I hope to have sufficiently showcased the positive and negative aspects of both parties and their arguments. We cannot call this stream fruitless, as much more elaboration and nuance was displayed than expected, but it could have gone much better in terms of intellectual stimulation and collision, which could’ve given birth to actual and radical responses to pressing issues, instead of broadness and vagueness which is still important to be understood by the audience, but not enough.

Overall, the major issue was a lack of confrontation, which led to actual disagreements being buried under pleasantries and niceties.

The major benefit of this discussion, however, was exposing the “fanbase” of both sides to diverse ideas, opinions and propositions.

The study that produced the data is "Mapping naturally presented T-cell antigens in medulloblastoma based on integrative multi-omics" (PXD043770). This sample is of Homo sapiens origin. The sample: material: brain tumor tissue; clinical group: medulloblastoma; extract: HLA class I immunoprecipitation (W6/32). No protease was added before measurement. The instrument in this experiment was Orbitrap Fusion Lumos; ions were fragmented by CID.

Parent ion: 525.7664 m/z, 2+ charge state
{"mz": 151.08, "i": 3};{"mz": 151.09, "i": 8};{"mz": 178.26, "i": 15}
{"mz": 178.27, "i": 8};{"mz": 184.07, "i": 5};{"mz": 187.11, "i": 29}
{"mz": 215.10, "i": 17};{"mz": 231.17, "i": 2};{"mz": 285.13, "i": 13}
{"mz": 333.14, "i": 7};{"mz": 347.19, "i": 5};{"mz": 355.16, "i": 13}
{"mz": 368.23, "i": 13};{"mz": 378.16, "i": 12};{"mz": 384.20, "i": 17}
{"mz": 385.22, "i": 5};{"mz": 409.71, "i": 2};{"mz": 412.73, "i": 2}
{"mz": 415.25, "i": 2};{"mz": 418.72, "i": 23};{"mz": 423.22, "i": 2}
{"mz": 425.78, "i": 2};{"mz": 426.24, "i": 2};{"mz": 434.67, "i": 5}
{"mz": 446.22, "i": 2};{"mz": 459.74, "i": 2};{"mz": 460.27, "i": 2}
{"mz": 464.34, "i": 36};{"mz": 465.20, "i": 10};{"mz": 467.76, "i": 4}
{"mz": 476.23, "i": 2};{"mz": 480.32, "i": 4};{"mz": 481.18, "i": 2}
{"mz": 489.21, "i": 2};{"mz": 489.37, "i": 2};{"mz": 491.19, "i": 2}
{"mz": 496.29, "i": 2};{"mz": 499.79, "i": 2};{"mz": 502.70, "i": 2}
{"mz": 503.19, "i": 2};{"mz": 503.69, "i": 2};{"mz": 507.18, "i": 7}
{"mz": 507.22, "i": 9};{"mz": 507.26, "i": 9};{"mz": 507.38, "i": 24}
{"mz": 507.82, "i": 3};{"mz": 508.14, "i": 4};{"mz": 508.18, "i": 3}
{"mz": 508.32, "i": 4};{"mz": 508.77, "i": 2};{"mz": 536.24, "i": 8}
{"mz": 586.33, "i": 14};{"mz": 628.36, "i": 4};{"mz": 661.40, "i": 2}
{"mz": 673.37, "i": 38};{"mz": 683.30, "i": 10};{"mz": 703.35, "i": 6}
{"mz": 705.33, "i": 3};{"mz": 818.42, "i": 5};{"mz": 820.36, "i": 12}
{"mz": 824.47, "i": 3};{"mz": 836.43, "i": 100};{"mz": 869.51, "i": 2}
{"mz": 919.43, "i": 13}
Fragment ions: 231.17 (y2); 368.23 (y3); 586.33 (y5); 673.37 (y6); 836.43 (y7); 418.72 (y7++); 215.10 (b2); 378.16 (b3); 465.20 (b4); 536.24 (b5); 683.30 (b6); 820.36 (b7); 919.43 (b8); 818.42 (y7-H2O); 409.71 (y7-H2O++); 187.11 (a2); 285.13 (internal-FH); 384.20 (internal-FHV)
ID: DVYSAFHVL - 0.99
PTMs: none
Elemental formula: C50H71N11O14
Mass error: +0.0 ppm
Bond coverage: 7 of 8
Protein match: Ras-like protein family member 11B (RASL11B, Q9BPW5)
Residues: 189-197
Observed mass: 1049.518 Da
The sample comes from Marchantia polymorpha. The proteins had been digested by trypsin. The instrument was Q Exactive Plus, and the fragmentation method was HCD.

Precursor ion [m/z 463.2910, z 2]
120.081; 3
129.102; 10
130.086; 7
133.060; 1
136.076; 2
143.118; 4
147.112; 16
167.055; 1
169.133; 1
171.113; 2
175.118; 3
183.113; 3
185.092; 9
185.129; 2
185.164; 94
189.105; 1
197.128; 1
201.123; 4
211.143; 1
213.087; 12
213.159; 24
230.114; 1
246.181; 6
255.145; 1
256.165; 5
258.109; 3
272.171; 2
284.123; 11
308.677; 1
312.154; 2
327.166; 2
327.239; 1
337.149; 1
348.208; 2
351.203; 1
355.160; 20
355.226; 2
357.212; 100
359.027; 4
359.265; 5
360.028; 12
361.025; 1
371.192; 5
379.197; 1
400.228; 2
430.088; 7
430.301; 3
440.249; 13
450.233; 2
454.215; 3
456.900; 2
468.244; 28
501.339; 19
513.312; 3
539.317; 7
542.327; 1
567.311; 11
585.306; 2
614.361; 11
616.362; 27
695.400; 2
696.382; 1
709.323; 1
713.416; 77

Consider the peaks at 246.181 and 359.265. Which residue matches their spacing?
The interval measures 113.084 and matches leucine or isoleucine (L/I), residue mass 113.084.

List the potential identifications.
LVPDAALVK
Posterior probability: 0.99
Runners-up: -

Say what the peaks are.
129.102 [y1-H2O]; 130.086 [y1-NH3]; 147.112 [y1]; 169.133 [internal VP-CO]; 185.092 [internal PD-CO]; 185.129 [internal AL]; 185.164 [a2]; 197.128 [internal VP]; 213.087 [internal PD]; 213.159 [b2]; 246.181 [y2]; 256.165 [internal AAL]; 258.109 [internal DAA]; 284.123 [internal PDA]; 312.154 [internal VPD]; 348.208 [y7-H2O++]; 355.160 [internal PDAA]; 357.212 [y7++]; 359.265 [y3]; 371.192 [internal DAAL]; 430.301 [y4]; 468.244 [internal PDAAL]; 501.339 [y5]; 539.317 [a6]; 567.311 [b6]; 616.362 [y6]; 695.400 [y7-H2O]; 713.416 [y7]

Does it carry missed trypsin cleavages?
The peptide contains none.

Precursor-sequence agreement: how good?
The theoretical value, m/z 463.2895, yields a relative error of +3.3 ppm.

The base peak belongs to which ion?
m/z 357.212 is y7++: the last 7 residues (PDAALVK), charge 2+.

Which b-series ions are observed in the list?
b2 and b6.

We may conclude with the following: both Hakim and Vaush showcased a good understanding of their positions, engaged honestly and respectfully, and led the dialogue well. Other than than, keeping all the errors in mind, nothing revolutionary or sensational took place, nor did either participants expect any such outcome.

In Russian Revolutionary terms, this stream would translate to a marginal exchange between two passionate delegates at a twenty-something-th Party Congress, which would certainly be talked about during the dining break, but not get printed in the next day’s issue of Iskra.




The Acheron In Motion is run by a passionate Communist from a post-Soviet state, publishing about revolutionary history and the fundamental theses of Marxism.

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The Acheron In Motion

The Acheron In Motion

The Acheron In Motion is run by a passionate Communist from a post-Soviet state, publishing about revolutionary history and the fundamental theses of Marxism.